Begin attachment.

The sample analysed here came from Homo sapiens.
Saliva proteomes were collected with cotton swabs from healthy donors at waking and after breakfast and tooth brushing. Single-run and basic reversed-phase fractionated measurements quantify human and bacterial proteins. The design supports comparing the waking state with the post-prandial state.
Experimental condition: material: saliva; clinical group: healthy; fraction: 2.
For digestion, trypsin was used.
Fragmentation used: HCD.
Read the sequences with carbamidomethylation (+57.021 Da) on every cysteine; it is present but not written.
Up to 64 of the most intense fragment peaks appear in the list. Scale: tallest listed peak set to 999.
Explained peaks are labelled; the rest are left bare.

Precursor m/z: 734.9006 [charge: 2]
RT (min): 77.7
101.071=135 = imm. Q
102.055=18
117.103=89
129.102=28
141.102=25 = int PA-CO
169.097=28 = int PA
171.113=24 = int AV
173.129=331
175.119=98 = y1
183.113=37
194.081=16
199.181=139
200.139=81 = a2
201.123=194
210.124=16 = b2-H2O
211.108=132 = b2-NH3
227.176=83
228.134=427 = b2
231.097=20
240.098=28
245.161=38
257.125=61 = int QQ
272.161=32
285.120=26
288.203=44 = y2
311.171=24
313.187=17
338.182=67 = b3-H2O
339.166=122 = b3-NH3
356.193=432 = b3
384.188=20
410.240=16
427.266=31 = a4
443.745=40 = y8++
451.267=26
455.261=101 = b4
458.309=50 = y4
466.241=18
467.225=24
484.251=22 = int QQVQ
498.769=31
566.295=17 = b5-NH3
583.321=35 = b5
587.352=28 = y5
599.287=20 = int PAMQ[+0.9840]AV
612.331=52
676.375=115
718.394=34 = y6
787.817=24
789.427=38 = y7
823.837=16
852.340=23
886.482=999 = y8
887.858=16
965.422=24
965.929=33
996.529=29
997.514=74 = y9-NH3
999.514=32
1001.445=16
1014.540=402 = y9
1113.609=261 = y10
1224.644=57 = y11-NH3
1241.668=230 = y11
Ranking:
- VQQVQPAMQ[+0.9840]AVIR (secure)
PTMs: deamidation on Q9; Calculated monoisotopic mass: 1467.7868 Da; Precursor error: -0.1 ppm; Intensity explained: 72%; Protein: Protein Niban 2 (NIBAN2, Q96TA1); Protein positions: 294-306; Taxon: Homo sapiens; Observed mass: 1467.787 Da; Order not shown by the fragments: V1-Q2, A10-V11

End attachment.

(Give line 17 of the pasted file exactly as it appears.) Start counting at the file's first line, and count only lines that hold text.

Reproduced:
171.113=24 = int AV